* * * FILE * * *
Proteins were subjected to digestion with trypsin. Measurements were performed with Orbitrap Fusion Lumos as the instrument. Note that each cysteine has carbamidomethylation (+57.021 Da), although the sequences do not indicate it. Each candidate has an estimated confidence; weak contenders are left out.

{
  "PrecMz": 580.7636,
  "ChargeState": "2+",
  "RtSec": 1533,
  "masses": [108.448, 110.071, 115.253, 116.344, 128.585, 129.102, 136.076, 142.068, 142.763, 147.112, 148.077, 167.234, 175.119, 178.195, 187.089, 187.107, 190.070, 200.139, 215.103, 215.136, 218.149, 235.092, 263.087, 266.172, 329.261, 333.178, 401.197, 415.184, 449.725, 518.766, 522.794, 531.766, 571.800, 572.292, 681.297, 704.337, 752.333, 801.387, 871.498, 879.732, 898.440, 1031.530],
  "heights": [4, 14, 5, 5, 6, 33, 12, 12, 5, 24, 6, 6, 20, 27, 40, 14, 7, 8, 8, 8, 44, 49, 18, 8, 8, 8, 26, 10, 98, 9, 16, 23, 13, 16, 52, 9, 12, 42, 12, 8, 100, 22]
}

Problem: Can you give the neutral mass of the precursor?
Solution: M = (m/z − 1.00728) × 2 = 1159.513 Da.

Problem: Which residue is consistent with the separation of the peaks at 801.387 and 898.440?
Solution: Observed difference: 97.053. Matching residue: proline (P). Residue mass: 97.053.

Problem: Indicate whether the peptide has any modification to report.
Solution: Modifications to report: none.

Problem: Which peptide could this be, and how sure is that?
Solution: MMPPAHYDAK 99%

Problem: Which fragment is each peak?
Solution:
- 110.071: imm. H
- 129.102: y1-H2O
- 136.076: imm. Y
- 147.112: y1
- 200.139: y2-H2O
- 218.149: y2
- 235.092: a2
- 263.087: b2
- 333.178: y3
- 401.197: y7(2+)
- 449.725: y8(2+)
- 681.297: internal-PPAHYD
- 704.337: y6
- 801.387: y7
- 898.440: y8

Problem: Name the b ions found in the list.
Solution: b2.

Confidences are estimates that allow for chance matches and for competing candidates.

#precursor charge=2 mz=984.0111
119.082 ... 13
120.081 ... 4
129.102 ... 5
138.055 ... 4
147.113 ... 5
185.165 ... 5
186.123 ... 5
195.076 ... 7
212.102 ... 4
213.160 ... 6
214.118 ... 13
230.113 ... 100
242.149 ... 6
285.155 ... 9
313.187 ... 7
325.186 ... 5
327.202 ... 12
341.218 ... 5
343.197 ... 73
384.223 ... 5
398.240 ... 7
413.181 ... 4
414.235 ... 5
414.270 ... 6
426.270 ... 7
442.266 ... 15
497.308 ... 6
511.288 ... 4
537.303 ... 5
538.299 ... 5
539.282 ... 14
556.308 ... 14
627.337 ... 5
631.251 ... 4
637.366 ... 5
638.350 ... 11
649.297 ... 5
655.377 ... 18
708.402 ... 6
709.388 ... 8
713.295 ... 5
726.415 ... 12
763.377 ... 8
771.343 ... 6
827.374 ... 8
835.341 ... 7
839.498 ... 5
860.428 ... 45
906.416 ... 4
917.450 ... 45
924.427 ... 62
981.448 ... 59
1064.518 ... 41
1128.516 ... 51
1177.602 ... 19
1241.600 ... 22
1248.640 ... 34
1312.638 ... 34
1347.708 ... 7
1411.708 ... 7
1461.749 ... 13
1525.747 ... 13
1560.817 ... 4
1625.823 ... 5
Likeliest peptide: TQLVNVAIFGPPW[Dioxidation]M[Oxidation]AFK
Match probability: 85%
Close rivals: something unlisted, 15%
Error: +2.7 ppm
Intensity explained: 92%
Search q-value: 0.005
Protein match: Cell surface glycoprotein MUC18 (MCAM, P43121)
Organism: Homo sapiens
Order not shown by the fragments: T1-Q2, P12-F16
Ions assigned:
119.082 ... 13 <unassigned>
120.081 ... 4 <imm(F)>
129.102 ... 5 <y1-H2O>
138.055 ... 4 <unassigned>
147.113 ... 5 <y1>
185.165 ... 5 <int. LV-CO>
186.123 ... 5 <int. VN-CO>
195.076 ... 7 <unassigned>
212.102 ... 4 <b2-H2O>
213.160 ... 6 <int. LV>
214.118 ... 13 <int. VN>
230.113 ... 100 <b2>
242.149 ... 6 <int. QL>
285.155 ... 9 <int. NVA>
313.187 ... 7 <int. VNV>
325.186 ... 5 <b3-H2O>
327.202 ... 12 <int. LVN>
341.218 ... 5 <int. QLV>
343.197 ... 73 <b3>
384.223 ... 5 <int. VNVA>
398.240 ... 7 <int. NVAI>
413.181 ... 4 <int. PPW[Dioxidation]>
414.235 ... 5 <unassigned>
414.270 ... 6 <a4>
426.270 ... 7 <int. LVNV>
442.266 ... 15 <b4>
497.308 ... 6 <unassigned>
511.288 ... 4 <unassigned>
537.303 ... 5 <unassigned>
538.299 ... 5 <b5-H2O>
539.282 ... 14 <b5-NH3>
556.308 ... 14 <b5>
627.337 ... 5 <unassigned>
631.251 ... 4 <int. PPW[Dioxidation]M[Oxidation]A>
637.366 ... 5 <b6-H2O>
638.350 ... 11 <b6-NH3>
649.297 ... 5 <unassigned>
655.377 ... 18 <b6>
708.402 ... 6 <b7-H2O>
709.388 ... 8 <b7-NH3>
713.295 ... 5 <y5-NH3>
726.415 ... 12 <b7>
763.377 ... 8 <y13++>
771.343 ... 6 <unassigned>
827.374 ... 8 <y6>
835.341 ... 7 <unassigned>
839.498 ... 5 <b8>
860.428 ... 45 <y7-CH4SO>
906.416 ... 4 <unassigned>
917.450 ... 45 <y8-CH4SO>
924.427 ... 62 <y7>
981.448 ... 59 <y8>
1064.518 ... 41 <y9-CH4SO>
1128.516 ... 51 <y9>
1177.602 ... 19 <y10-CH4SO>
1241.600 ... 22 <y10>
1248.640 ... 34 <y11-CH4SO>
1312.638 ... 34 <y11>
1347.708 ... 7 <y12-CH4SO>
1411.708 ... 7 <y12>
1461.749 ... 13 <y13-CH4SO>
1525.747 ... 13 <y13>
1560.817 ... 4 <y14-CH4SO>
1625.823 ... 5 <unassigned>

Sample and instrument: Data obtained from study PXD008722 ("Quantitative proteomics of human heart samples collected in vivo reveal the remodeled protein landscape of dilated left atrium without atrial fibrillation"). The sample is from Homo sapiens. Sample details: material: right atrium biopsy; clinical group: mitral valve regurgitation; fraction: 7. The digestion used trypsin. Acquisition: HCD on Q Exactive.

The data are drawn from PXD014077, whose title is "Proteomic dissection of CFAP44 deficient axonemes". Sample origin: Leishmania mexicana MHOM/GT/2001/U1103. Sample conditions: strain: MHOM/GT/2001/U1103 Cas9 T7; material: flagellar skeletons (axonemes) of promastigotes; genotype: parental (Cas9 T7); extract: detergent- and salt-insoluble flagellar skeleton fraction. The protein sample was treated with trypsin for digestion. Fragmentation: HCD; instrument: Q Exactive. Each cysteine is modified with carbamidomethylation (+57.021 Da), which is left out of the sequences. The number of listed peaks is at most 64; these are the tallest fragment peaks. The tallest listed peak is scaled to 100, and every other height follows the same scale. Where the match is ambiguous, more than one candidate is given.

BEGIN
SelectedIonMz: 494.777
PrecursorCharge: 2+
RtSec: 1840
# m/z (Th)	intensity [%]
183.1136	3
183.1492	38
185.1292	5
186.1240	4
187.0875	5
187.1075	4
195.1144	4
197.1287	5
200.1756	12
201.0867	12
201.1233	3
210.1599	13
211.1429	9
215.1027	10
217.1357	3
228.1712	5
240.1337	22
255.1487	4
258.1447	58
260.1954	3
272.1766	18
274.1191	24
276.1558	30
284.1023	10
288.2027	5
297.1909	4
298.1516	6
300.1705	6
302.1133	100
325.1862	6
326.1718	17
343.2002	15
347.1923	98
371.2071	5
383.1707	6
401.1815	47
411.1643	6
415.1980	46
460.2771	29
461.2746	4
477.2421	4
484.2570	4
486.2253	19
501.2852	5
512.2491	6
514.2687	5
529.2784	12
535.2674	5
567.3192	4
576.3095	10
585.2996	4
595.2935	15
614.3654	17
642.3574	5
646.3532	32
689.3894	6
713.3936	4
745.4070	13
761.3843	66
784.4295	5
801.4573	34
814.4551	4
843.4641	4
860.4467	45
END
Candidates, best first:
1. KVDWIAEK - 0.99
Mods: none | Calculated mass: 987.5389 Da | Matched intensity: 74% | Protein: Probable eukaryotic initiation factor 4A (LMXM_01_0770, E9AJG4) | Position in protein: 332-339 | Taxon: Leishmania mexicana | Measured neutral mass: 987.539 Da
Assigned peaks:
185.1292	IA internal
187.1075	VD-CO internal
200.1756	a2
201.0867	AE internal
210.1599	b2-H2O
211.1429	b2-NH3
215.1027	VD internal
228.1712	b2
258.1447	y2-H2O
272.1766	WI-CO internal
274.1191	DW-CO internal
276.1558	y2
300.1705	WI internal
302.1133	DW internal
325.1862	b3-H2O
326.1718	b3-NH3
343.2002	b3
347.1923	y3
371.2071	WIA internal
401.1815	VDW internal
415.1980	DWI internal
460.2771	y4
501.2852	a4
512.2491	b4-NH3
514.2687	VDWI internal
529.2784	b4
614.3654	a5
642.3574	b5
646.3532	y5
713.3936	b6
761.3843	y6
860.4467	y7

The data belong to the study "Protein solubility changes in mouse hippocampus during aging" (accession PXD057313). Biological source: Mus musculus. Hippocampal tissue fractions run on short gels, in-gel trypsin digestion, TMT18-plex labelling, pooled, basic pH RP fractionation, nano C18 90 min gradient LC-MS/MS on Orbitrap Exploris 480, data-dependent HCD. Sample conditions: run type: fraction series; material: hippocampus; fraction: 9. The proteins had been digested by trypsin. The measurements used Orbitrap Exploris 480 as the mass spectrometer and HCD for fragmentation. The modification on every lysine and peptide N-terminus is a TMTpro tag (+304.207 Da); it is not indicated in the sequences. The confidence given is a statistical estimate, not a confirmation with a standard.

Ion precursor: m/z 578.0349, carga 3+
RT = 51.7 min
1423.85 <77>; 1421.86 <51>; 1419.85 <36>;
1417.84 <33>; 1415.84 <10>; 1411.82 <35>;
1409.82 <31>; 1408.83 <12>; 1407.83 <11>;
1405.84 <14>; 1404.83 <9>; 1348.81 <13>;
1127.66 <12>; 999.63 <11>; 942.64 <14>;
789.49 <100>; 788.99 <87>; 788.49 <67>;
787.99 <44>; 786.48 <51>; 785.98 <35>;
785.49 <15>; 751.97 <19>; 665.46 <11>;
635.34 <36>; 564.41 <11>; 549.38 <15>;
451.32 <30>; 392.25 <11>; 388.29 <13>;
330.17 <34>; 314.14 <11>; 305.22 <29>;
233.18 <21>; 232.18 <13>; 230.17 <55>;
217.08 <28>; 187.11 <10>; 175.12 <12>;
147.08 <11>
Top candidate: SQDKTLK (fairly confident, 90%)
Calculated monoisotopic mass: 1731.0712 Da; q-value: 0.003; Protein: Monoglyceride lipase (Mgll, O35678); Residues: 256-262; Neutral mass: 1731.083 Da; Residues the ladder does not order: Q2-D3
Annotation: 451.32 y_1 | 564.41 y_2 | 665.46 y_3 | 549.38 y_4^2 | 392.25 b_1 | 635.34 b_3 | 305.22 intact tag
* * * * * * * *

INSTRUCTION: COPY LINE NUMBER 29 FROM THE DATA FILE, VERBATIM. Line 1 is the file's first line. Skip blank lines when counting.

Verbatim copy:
- 449.725: y8(2+)